Why “memory pocket”

17 06 2006

After the initial entries, I forgot to say what the point of memory pocket is.

I have a notoriously bad memory, so this is a place for me to jot down notes and random thoughts that I want to hold onto. The search categories features certainly are useful in this regard.

So that’s it. This blog really isn’t designed for public consumption (although I won’t activate the password function, just in case something happens to me…), but as a running scratch pad. Expect infrequent entries.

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All-Star Batman & Robin

12 06 2006

Or, how I stopped worrying and learned to love my inner bastard

Frank Miller has returned to Batman after years and years, with his writing duties on All Star Batman & Robin The Boy Wonder. (Issue #4 released about three weeks ago) It's had overwhelmingly negative reviews, this one at i-mockery being pretty representative.

Perhaps I enjoyed it more because I missed the first three issues and skipped straight to #4, where I JUST LOVE that Batman is such an arsehole. I've always had a love-hate relationship with Frank Miller's dark take on superheroes; when he's on target, he's revelatory, but he skirts so close to schlock that sometimes his dialogue falls dead flat. So, I'll stick with it for a few more issues.

(Jim Lee, however, is a major impediment to my really truly enjoying the comic. Why are all the women in his universe D-cups? And what's with the plunging necklines and obviously posed lingerie shots? This man's obsession with teen porn and providing fanservice singlehandedly killed the X-Men for me.)

Hmm, All Star Bats would seem to confirm a trend I've noticed in Miller, though, to write his heroes as increasingly violent, unsympathetic and (dare I say it) right-wing. I loved Dark Knight but grimaced through the sequel. Sin City took a million tries to produce two killer ideas (and they were the first two). And Miller served Daredevil well. But his writing has been more and more hamfisted of late. I guess I still hope he'll get back to his roots. Not that I want to return to the pre-Miller (i.e. '70s) Batman. Two words I will always dread: Jim Apparro. I could put up with Ra's Al Ghul and all that magic and Bats looking bug-eyed shocked every second panel and Bruce Wayne jetsetting everywhere and pretending he was a proper dork, and even — ugh! — falling in love twice a year. But seeing Batman smile out of the joy of his heart!? Don't get me wrong, but that Superfriends phase was just plain creepy. And then, in some other issue he's slumping to his knees and screaming at the injustice of it all? That's why I'll be forever in debt to Miller for clearing out all those New-Agey cobwebs from the character.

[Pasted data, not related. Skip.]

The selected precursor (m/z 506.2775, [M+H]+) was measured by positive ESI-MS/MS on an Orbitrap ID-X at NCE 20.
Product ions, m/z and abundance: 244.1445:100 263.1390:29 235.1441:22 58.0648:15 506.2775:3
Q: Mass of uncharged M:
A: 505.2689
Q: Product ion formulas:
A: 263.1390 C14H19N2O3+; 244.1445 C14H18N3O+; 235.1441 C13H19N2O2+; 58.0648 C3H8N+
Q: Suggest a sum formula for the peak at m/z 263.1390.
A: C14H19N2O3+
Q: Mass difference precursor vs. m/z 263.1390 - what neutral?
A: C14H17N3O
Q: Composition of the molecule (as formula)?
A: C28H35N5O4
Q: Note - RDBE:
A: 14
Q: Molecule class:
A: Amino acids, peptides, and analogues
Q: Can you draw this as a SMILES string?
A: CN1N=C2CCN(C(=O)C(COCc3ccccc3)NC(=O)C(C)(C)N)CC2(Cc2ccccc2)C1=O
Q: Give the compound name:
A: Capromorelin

Now, as it turns out, I've always thought—superhero comics being a very American art form—that the indy titles that went against the grain and showed up supertypes as clumsy symbols of the myth of American exceptionalism were actually truer and more respectful to the genre. Of course, I'm thinking of Watchmen, but also V for Vendetta (Are these Morrison or Moore?). I'm afraid I never got into the recent run of Swamp Thing (the artwork is too busy, and the whole Cthulhu-lite is not pitched to me), but I read the early '90s version and that blew me away.

Morrison. Moore. Gaiman. The Brits really have left a huge stamp on comics.





The Revenge of Fu Manchu

11 06 2006

Facing certain death at the hands of MI6,
the inscrutable Fu Manchu
exhorted of his only-begotten son:
     Hold awhile.
     Beside you stands that timely chute
     chanson-sweet and escape route
     for young petals and hands
     and through it you must fly
     and I …

     hold awhile
     the chatter and jab of Empire's justice.
     For we will die like mirrors
     and gloatless pools
     and vanish
     though you in slow deliquescence.
     And so I say:
     Drink of My Bile
     Eat of My Learning
     and so affect the words of those foreign devils
     'mongst which I cast you to

     Eat / Drink / Remember.

But from the son in tow no tears were spread
of all-consuming loss or filial piety.
Perhaps his shaking hands were anticipating
the flat ductility of English sentiments
or the longed-for grain of those
glowing
pallid
pots of
British flesh.

© Tony Lee, October 2002





Collide

11 06 2006

Collide

The plain girl washes the room of mirrors, knows
too well the lies they hock. She had vowed

to gaze straight for once, attest to him the world
that wasn’t his. New Zealand nurtured her. China—

— is an economic powerhouse
And this minion of granmama’s, this
merchant tall for his race—his breath!Chou louh!

Old women talk of wedding plans, discreetly; they
employ the simple ‘twittering of sparrows.’

The man wants residency; his life is not his own.

The judge on TV finds for the husband, delivers
a short but tearful speech on morality,

swivels robot-like, targets her eyes (extreme
close-up). She knows this scene well: a shallow film.

Yet how could she have missed those incredible eyes?

(Chòu lóuh: rude; vulgar.)

© Tony Lee, October 2002